Who was Henry of Winchester?
So many Henry’s have been associated with Winchester including Henry de Blois and Henry Beaufort, it’s difficult to sort out one from the other but the Henry we refer to here was King Henry III.
Henry of Winchester, King Henry III was the eldest son of King John and Isabella of Angouleme. He was born in the castle at Winchester in 1207 and was just nine years old when his father died in 1216. His reign did not begin straight away, during his minority two regents, William the Marshal and Hubert de Burgh took control of the countryand Henry’s government did not start until 1227. Years of political struggle and misrule followed as the English barons’, whose disputes with King John led to the writing of the Magna Carta, continued to create problems.
They were suspicious of those who seemed to have undue influence and when the marriage was arranged in 1238, between Henry’s sister Eleanor and the french born noble, Simon de Montfort, then King Henry’s relationship with the barons was sorely tested.
De Montfort and his family lay claim to the Earldom of Leicester. King Henry III was well disposed towards de Montfort, who, by all accounts was a very charismatic fellow and after paying huge sums of money, Simon de Montfort became Earl of Leicester, the deal had put de Montfort in a financially difficult position from which he never really recovered. However the King and the nobleman enjoyed a friendship, all be it a fractitious one at times, that made a relationship between Henry and his leading noblemen very difficult.
The marriage arranged in 1238 between Henry’s sister and English nobleman Simon de Montfort only made the relationship between Henry and his leading nobles worse.
King Henry and de Montfort fell out bitterly over Simon’s poor financial situation when Simon used the King as guarantor against one of his debts without his permission. The King accused de Montfort of perjury and the two only settled their differences when de Montfort joined Henry on a disastrous expedition to recover his lands in Poitou. This costly expedition had been dreamt up by the Kings half brothers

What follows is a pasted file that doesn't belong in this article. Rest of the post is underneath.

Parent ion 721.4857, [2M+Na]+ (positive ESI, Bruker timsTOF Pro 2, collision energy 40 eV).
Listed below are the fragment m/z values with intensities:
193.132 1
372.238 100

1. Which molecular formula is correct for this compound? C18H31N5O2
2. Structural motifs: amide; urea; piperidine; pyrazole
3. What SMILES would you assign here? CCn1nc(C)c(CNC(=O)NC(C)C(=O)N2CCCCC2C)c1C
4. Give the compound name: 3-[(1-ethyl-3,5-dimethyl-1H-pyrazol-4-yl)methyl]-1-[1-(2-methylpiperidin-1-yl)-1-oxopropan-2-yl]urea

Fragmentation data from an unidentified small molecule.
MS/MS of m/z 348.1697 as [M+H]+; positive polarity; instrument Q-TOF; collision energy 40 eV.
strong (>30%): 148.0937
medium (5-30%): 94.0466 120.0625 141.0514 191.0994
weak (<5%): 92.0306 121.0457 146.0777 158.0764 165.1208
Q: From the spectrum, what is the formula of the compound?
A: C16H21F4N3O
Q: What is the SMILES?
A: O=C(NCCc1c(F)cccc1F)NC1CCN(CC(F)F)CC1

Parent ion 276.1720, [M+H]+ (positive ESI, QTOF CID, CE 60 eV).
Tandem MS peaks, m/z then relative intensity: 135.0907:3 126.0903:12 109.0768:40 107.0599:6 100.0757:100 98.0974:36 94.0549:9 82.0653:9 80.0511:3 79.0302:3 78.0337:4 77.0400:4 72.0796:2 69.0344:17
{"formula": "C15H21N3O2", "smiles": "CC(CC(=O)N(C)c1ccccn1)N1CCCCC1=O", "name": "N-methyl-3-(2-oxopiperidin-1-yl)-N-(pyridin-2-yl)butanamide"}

The whole thing had a whiff of King John’s antics to it and the barons demanded a council to act as ‘conservators of liberties’ and oversee royal finances.
However squabbles between the barons themselves meant little was achieved .
Simon’s power base grew as King Henry needed his military skills and European connections but the barons disliked Henry’s habit of granting important posts and lands to foreigners. A crisis was looming that Henry seemed incapable of preventing.
Finally, in 1258 a deal with the Papacy went disaterously wrong and they threatened Henry with excommunication.
This brought about the main crisis of his reign and led to the establishment of the Provisions of Oxford.
The Provisions of Oxford acted as a robust reminder of Magna Carta. The barons demanded that the King had to agree with their provisions or face total rebellion. The King had to agree with the creation of a 15-member privy council, 12 to be selected by the barons, only three members chosen by Henry. This council would meet three times a year with powers to advise the king on all matters and to amend and address any appropriate injustices. The households of the king and queen were also to be reformed. The Provisions went far beyond a charter of civil liberties, it questioned the whole premise of monarchical government
Henry of Winchester and de Montfort do battle
Simon de Montfort placed his council of 15 men above the Kings and he was, all but in name, ruler of England. Skirmishes between the two turned to battle and in Lewes in 1264 they met across a field, Henry and his son Edward were taken prisoner. Simon de Montfort then called, what is referred to as the first meeting of the House of Commons, calling two knights from each shire and two burgesses from each city. But England and its nobles were not ready for a House of Commoners and within a year de Montfort lay dead.
What of the King, Henry of Winchester?
He grew ever more pious, surrounding himself with images of Edward the Confessor and he completed the Gothic rebuilding of Westminster Abbey. He died in 1272, fifty six years after his reign had begun. How often he had returned to Winchester, place of his birth is not recorded but he will still be known as Henry of Winchester.